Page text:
These endangered canines closely resemble wolves in their pack-oriented social structure

african painted
Ingo Arndt/



While their big ears may be better to hear you with, African painted dogs aren’t close relatives of wolves. But these animals—also called African wild dogs or painted wolves—are a far cry from our domesticated best friends, too.

Roughly the same size as our familiar fidos, painted dogs run in packs six to 30 members deep. Barking orders to each other that sound more like chirp than ruff, these cunning canids team up to take down large prey such as zebra.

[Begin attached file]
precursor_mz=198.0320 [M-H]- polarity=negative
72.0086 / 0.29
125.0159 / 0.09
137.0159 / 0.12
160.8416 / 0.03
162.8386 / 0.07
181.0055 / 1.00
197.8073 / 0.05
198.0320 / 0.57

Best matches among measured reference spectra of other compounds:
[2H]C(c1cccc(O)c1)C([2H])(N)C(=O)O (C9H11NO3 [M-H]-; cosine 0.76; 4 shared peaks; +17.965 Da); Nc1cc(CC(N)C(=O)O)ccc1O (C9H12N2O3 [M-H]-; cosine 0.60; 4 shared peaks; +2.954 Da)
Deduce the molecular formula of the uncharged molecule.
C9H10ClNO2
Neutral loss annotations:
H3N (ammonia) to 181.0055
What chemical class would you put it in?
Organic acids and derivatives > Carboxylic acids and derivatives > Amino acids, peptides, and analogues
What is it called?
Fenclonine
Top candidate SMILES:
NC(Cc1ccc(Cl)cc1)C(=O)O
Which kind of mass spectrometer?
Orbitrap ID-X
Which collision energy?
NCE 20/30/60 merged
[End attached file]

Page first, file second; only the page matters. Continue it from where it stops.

When it comes to rearing pups and sharing meals with sick, injured or old pack mates, African painted dogs show their softer side. Despite their nurturing nature, these animals have all but disappeared—only some 3,000 to 8,000 still call Africa home, down from the half million or so that roamed the continent a century ago.

Experts say that while habitat loss, illegal hunting and trapping and disease are problems for painted dogs, the public’s unfounded fear of these mottled mammals may be their biggest threat.

But help could arrive soon if the U.S. Congress approves the Great Cats and Rare Canids Act this year. The act would fund conservation efforts and support education programs in Africa that just may encourage humans to become this endangered dog’s best friend yet.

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